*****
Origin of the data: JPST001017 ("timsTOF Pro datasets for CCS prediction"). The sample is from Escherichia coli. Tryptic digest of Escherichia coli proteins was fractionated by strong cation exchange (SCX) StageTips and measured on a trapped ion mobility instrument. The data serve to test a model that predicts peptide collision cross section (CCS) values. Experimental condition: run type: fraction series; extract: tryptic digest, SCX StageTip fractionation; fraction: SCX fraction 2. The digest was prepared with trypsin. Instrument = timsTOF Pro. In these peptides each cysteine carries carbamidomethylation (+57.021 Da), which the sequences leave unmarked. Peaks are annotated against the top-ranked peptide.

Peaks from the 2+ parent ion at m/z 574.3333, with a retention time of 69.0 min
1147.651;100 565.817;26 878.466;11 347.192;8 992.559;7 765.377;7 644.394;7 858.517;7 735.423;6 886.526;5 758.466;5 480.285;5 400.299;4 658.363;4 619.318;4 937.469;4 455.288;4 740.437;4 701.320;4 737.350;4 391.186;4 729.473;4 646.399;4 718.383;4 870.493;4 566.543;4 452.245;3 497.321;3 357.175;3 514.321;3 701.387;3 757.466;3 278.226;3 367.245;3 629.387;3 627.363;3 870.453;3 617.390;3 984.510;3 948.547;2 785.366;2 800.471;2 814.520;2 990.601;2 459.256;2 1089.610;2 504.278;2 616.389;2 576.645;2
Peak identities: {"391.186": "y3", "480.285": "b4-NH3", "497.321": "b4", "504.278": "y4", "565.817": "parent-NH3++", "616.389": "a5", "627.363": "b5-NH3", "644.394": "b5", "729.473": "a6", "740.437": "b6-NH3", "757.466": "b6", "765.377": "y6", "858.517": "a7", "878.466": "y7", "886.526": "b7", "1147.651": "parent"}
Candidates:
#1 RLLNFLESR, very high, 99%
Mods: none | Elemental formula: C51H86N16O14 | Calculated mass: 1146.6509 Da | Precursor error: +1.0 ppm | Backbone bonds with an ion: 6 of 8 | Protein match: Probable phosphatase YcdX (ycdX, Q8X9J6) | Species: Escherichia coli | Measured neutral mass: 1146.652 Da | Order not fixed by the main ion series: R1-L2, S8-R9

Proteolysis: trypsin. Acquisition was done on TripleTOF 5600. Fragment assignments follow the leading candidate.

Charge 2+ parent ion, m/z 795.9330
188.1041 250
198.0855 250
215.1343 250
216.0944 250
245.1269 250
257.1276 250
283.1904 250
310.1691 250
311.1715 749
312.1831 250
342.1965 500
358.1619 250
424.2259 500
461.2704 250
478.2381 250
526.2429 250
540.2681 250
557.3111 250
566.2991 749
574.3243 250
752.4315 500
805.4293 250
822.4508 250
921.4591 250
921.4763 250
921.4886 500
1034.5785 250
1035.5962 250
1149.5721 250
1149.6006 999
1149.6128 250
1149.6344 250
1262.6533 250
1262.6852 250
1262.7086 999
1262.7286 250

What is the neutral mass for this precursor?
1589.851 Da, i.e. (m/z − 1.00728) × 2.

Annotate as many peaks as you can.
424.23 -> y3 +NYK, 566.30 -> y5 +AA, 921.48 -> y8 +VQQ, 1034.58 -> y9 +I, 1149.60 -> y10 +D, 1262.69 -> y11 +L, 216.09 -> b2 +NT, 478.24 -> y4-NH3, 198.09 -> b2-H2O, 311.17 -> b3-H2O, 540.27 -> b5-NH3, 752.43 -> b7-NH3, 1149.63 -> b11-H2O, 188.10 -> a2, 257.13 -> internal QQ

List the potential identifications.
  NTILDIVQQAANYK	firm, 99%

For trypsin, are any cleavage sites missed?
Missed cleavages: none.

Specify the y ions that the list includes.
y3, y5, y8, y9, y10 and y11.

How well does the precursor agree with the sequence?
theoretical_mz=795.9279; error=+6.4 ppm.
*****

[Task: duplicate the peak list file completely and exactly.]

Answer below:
Origin of the data: JPST001017 ("timsTOF Pro datasets for CCS prediction"). The sample is from Escherichia coli. Tryptic digest of Escherichia coli proteins was fractionated by strong cation exchange (SCX) StageTips and measured on a trapped ion mobility instrument. The data serve to test a model that predicts peptide collision cross section (CCS) values. Experimental condition: run type: fraction series; extract: tryptic digest, SCX StageTip fractionation; fraction: SCX fraction 2. The digest was prepared with trypsin. Instrument = timsTOF Pro. In these peptides each cysteine carries carbamidomethylation (+57.021 Da), which the sequences leave unmarked. Peaks are annotated against the top-ranked peptide.

Peaks from the 2+ parent ion at m/z 574.3333, with a retention time of 69.0 min
1147.651;100 565.817;26 878.466;11 347.192;8 992.559;7 765.377;7 644.394;7 858.517;7 735.423;6 886.526;5 758.466;5 480.285;5 400.299;4 658.363;4 619.318;4 937.469;4 455.288;4 740.437;4 701.320;4 737.350;4 391.186;4 729.473;4 646.399;4 718.383;4 870.493;4 566.543;4 452.245;3 497.321;3 357.175;3 514.321;3 701.387;3 757.466;3 278.226;3 367.245;3 629.387;3 627.363;3 870.453;3 617.390;3 984.510;3 948.547;2 785.366;2 800.471;2 814.520;2 990.601;2 459.256;2 1089.610;2 504.278;2 616.389;2 576.645;2
Peak identities: {"391.186": "y3", "480.285": "b4-NH3", "497.321": "b4", "504.278": "y4", "565.817": "parent-NH3++", "616.389": "a5", "627.363": "b5-NH3", "644.394": "b5", "729.473": "a6", "740.437": "b6-NH3", "757.466": "b6", "765.377": "y6", "858.517": "a7", "878.466": "y7", "886.526": "b7", "1147.651": "parent"}
Candidates:
#1 RLLNFLESR, very high, 99%
Mods: none | Elemental formula: C51H86N16O14 | Calculated mass: 1146.6509 Da | Precursor error: +1.0 ppm | Backbone bonds with an ion: 6 of 8 | Protein match: Probable phosphatase YcdX (ycdX, Q8X9J6) | Species: Escherichia coli | Measured neutral mass: 1146.652 Da | Order not fixed by the main ion series: R1-L2, S8-R9

Proteolysis: trypsin. Acquisition was done on TripleTOF 5600. Fragment assignments follow the leading candidate.

Charge 2+ parent ion, m/z 795.9330
188.1041 250
198.0855 250
215.1343 250
216.0944 250
245.1269 250
257.1276 250
283.1904 250
310.1691 250
311.1715 749
312.1831 250
342.1965 500
358.1619 250
424.2259 500
461.2704 250
478.2381 250
526.2429 250
540.2681 250
557.3111 250
566.2991 749
574.3243 250
752.4315 500
805.4293 250
822.4508 250
921.4591 250
921.4763 250
921.4886 500
1034.5785 250
1035.5962 250
1149.5721 250
1149.6006 999
1149.6128 250
1149.6344 250
1262.6533 250
1262.6852 250
1262.7086 999
1262.7286 250

What is the neutral mass for this precursor?
1589.851 Da, i.e. (m/z − 1.00728) × 2.

Annotate as many peaks as you can.
424.23 -> y3 +NYK, 566.30 -> y5 +AA, 921.48 -> y8 +VQQ, 1034.58 -> y9 +I, 1149.60 -> y10 +D, 1262.69 -> y11 +L, 216.09 -> b2 +NT, 478.24 -> y4-NH3, 198.09 -> b2-H2O, 311.17 -> b3-H2O, 540.27 -> b5-NH3, 752.43 -> b7-NH3, 1149.63 -> b11-H2O, 188.10 -> a2, 257.13 -> internal QQ

List the potential identifications.
  NTILDIVQQAANYK	firm, 99%

For trypsin, are any cleavage sites missed?
Missed cleavages: none.

Specify the y ions that the list includes.
y3, y5, y8, y9, y10 and y11.

How well does the precursor agree with the sequence?
theoretical_mz=795.9279; error=+6.4 ppm.